Press The Buzzer

After a long and difficult labour, the moment Sadie was placed in my arms, I knew I wanted to give it a go, although I had no confidence in the physicality of getting started. I was overjoyed, elated, on cloud nine but unfortunately very weak and waiting a blood transfusion approval after losing over a litre of blood. As soon as it was time to feed Sadie, I didn’t know what else to do but press the buzzer for help. I stayed three nights in hospital, and openly admit to pressing the buzzer every single time I needed to feed! Sometimes I felt a little embarrassed, but not afraid to say I felt out of my depth. I was unsure on how to comfortably position Sadie, as she was so delicate. I could not get comfortable, as I was strapped to a cannula for the blood transfusion preparation. In addition to this, I found sitting upright was too painful from my episiotomy. I was still lying on the bed in the emergency room, where I had given birth. My heart rate had been beating over 150bpm, so I was being monitored closely, before I could be discharged to the recovery unit. Although my skin was grey from being so weak, on the inside my heart was pumping with adrenalin.

The head nurse, Anne was by my side during and after delivery. Anne had a vivacious personality, and mentally encouraged me to push Sadie out naturally, although the consultant was stood next to me just in case an emergancy c section was neccecary. I nearly squeezed his hand off when I was ready to push Sadie out! Anne saw my struggle, and said “just put the baby to the breast and let her find her food.”After suggesting I lie down on my side to help ease the pain on my body, she effortlessly placed Sadie next to me, and that was that. This moment after Anne positioned Sadie correctly made all my pain disappear…. well not literally, but yes in that split second it really did. That warm and gushy rush of love made me feel so happy, and knew we would find our way together. Needless to be said, I still found comfort in pressing the buzzer regardless, so that is what I continued to do during my three days in hospital.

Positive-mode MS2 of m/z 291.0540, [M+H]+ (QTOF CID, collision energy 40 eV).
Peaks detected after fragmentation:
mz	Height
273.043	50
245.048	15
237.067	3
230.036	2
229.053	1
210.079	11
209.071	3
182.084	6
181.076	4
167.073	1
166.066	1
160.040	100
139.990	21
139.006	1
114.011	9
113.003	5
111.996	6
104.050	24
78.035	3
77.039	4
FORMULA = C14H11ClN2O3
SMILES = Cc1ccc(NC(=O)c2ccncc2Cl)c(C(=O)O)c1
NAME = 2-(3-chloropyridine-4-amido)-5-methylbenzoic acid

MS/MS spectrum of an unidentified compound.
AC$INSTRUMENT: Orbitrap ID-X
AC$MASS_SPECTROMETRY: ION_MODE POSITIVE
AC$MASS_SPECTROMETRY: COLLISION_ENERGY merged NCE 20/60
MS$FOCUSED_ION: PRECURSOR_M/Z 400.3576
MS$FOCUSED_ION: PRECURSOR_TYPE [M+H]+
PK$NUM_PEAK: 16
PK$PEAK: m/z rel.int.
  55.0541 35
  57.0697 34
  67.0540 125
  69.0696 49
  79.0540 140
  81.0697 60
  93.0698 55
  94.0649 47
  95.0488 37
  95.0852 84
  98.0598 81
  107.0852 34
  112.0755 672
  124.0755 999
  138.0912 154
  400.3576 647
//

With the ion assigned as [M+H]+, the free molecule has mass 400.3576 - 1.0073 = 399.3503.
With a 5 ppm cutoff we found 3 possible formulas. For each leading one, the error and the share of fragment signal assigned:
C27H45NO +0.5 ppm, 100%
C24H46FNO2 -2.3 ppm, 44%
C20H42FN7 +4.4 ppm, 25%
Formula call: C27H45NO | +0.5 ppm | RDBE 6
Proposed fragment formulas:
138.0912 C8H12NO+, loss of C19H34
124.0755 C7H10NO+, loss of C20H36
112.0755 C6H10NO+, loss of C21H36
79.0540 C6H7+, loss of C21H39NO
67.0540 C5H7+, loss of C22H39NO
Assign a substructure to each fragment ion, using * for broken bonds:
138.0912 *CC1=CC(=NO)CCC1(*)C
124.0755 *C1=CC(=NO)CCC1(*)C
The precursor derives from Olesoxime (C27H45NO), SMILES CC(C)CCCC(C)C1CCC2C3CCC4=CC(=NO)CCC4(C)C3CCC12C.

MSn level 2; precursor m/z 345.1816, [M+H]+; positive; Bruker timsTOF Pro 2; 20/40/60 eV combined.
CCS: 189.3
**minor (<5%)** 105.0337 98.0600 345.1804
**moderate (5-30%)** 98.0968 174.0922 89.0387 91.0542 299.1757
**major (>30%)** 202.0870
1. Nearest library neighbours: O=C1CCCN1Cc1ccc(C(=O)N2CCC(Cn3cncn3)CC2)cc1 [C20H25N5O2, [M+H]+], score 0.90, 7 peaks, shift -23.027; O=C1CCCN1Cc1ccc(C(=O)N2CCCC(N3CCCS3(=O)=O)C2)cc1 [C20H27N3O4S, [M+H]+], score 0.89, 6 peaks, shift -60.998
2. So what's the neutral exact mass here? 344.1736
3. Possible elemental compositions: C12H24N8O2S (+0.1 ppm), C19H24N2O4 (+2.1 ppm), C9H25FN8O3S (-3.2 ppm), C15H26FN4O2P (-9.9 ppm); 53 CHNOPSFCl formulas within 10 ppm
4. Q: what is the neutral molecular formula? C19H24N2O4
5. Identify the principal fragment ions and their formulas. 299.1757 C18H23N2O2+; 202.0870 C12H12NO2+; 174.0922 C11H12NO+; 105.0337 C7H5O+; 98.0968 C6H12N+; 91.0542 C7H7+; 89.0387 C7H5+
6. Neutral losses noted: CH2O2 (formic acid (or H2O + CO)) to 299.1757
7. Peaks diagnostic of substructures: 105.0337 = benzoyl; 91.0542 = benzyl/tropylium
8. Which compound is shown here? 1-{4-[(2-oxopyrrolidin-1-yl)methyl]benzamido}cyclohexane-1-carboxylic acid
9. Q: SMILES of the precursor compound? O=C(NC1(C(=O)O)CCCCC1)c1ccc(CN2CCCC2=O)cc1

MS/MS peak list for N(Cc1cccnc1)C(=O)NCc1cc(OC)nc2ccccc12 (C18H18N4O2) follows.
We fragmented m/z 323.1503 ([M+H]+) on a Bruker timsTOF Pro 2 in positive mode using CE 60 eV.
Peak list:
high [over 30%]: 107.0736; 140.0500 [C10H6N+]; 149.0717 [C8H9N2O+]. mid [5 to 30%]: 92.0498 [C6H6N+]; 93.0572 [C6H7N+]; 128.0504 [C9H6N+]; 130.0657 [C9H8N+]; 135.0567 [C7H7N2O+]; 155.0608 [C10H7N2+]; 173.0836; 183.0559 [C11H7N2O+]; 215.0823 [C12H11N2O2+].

My question each time a nurse came to assist was always “is she on”, and the nurse pointed out her little jaw moving up and down. There are no measuring lines on your boobs to show you how many ounces she was drinking. I had to look for other ways to see if she was satisfied from my milk, such as the expression on her face, wet nappies and if she was content. I felt excited but at the same time a slight overwhelming sense of responsibility. Hormones aside, I still knew in my heart that my feeding journey had only just begun, and to just go with it.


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